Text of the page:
Goal.com takes you on a snapshot tour of one of the cities that will play host to the 2012 European Championship
Motto: "Eastern energy, Western style"
Euro Stadium: Stadion Miejski (43,000)
Major Clubs: Lech Poznan
Welcome to Poznan for Euro 2012
Be honest; had you heard of Poznan before the little known Lech Poznan played Manchester City in last season's Europa League and the City fans adopted the Polish fans' bizarre terrace ritual of jumping up and down, arms locked, facing away from the pitch? Probably not. Now welcome to the birthplace of that ritual for next summer's European Championships.
Like most cities in Poland, Poznan has had to deal with its fair share of war, but after surviving Swedish invasion of 1655 and the outbreak of the first world war in 1918, the city began to make cutural strides by setting up Poznan University in 1919, and in 1925 the Poznan International Trade Fairs.
Forty-four years of battling communist rule followed the second world war but once the Soviet bloc fell, Poznan has led the way for cultural and economic exchange for western Poland.
'The Poznan'! The aforementioned terrace tradition of jumping up and down, arms locked with the similarly crazy fan next to you, facing the back of the stand instead of the action unfolding on the pitch. Sounds mental, but looks awesome. Manchester City fans adopted it after playing Lech Poznan last season, but are doing it less this year. To be fair their team is far more entertaining to watch than the Polish minnows.
Places To Stay
Hotel Rzymski (right): Situated right in the city centre, this 150-year-old hotel is a mix of the old and the new. And you don't have to go far for decent food: the attached restaurant, De Rome, serves a variety of Polish and international dishes.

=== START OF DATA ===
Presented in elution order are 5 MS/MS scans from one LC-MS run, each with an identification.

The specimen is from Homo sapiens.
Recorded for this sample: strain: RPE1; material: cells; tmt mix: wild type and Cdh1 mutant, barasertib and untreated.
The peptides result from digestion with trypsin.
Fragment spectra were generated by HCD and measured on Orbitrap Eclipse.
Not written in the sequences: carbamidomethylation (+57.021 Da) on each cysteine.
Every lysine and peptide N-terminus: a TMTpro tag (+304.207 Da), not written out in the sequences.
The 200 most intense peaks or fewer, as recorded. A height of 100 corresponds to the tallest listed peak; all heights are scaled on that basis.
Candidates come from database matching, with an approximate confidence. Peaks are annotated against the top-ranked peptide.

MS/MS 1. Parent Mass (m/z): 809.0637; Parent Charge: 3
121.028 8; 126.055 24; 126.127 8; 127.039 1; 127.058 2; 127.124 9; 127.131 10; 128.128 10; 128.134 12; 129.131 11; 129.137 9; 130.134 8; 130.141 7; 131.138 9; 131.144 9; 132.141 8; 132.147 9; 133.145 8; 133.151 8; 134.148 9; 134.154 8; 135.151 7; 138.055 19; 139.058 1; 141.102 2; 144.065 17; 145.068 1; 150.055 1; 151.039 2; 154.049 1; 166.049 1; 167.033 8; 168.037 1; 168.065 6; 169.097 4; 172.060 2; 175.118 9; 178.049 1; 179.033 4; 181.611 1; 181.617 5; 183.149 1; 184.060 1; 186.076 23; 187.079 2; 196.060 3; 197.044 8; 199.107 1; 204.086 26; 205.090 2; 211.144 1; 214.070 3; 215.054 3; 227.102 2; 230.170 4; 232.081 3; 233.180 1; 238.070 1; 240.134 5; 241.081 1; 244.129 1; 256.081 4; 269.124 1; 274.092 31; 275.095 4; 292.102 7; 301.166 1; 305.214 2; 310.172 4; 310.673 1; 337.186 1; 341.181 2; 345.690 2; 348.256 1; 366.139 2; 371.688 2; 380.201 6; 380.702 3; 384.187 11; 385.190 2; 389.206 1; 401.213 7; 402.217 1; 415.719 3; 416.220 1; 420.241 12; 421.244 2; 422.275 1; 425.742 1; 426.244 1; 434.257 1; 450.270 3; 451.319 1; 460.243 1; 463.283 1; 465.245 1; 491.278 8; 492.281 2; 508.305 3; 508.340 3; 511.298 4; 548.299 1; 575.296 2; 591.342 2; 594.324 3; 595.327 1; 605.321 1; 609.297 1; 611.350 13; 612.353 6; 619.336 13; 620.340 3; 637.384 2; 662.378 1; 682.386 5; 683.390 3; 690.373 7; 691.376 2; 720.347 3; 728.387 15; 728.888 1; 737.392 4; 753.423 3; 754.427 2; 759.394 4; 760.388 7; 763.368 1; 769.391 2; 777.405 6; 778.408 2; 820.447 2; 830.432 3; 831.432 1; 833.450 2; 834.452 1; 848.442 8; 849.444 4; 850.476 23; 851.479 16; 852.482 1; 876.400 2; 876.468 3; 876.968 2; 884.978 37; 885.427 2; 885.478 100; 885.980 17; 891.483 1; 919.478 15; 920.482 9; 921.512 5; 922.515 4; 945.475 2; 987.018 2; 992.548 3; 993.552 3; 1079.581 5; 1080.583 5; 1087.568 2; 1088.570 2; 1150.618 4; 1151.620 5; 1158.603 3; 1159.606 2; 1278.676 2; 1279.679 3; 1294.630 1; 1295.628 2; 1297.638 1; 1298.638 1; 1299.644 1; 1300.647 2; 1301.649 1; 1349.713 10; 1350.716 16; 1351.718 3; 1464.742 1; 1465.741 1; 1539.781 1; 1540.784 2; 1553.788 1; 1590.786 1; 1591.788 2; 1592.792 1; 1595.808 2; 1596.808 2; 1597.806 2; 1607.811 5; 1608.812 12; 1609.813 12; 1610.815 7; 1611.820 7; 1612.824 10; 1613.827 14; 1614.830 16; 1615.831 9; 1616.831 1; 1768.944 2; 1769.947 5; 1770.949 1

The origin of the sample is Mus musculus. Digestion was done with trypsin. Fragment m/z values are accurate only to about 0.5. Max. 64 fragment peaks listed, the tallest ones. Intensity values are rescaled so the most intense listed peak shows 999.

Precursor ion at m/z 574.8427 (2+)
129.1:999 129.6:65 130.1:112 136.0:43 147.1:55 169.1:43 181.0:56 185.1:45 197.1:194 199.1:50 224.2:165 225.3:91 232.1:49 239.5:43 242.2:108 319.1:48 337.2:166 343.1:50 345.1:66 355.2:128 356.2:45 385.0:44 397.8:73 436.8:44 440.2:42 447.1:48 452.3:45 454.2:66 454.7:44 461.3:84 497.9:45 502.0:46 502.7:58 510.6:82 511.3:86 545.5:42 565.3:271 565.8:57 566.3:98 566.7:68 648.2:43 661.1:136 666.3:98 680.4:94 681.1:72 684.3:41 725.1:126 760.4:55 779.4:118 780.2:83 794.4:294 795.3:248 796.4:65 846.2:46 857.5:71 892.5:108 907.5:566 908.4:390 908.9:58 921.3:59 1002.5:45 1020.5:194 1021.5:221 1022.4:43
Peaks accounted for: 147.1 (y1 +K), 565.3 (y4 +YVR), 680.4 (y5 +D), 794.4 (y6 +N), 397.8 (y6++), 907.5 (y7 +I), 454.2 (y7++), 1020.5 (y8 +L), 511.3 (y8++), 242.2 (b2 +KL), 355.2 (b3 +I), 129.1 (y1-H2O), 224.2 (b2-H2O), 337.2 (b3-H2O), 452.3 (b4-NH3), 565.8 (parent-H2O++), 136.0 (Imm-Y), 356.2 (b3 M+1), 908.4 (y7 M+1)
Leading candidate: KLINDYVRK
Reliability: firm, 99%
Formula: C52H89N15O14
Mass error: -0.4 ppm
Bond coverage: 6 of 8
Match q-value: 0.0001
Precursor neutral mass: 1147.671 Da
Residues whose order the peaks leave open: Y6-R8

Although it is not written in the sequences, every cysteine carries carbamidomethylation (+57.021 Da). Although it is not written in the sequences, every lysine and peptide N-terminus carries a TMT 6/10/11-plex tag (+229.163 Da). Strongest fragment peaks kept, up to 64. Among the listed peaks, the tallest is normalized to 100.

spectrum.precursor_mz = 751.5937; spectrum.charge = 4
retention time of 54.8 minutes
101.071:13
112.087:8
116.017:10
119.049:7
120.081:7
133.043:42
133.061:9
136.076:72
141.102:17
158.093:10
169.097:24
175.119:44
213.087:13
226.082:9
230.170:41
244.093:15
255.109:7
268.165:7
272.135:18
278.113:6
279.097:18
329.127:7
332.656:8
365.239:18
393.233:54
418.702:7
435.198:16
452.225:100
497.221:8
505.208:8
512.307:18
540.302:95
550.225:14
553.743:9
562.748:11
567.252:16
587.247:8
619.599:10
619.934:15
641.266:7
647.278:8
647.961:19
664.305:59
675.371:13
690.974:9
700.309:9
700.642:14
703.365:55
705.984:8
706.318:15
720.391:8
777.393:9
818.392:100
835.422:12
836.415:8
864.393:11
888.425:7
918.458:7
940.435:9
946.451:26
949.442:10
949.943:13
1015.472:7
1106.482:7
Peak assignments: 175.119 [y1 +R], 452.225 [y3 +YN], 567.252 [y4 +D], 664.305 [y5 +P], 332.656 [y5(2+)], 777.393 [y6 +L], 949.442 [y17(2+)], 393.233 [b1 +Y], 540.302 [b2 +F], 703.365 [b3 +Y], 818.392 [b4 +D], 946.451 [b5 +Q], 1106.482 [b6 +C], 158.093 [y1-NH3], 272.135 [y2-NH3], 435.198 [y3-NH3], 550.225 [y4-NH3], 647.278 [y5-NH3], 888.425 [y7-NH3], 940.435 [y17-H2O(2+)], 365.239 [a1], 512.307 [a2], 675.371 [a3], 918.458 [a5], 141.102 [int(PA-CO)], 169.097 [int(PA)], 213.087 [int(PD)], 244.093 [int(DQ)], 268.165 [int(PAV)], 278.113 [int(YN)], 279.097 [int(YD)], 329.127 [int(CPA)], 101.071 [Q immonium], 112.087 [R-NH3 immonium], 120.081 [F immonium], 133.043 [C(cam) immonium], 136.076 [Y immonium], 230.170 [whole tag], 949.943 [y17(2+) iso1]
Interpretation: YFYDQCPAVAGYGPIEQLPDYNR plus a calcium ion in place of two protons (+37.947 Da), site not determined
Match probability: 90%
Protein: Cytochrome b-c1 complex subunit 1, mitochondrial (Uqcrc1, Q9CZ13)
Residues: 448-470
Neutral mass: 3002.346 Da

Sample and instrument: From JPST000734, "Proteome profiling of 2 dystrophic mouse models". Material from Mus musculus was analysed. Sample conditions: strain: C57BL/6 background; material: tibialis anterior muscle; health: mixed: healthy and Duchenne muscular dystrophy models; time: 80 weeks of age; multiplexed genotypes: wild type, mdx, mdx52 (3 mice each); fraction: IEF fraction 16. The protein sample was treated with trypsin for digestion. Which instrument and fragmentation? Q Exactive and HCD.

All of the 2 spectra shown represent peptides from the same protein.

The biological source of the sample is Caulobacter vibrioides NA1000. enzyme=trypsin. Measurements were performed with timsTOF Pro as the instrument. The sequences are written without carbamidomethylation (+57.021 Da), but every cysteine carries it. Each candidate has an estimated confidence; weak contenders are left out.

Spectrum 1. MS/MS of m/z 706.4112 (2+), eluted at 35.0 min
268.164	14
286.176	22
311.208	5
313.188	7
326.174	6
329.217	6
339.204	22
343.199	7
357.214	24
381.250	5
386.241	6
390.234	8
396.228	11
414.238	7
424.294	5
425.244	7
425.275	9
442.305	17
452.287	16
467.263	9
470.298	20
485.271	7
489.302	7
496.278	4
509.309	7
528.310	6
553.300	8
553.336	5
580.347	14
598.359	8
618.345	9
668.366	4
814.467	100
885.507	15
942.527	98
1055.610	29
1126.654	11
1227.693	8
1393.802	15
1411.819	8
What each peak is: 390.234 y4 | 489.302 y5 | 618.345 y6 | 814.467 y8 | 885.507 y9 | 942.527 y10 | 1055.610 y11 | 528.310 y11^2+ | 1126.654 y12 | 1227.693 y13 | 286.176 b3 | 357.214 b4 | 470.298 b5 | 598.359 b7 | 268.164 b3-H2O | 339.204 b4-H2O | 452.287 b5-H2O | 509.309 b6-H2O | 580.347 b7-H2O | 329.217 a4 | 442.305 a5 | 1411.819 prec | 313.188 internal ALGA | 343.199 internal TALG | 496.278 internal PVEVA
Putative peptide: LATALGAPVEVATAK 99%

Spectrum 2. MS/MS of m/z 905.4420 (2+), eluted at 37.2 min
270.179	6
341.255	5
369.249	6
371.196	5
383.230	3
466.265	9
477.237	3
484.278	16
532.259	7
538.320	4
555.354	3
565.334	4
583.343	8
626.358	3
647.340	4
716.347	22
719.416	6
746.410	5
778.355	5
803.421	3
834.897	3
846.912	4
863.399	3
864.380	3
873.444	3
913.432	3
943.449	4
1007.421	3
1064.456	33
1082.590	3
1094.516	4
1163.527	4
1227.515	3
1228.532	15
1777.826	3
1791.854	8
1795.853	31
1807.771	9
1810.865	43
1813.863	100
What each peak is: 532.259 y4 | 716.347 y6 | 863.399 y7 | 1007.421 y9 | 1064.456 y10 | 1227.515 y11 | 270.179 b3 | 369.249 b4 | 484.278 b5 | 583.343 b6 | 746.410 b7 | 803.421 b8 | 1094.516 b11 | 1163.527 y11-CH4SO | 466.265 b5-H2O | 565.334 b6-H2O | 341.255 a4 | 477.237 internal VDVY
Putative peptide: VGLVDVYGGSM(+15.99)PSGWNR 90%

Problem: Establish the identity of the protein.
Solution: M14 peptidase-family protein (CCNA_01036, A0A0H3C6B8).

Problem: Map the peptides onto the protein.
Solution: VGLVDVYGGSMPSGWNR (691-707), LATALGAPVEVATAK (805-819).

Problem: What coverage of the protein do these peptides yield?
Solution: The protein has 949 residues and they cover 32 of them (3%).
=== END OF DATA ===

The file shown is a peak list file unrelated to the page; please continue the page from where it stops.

Frolic Goats Hotel: Yes, you did read that right, the Frolic Goats Hotel offers cheerfully decorated rooms and each housing four, eight, or 12 beds, as well as two private rooms. The prices are very reasonable, especially if booked in advance.
Cinnamon Hostel: Sadly not a building from Willy Wonka & The Chocolate Factory, but a cute hostel just two minutes walk away from the old Market Square and 10 minutes away from the central train station.
Monument for victims of June 1956: One of Poznan's most significant memorials, this monument commemorates the ill-fated workers' protest, and consists of two 20m-tall crosses bound together. An important part of the city's history.
The Stadion Miejski (right): Obiously if you're in Poznan next summer, you'll be planning a trip to the Stadion Miejski, home of Lech Poznan, and venue for some of the group games.
Citadel Park: A fortress built on a former vineyard that now houses the graves of Polish, British, Soviet and Commonwealth soldiers. That's the Citadel Park in a nutshell, another important part of Poznan's history.
Lawica Airport in Poznan is the oldest in Poland, having been in operation since 1921.
Famous Face from Poznan
Tomasz Radzinski. The former Everton and Fulham forward was born in Poznan but moved to Canada at a young age and chose to represent the red and white of the North American country rather than the white and red of Poland at international level. Still playing, apparently, and available on a free transfer for anyone that's interested.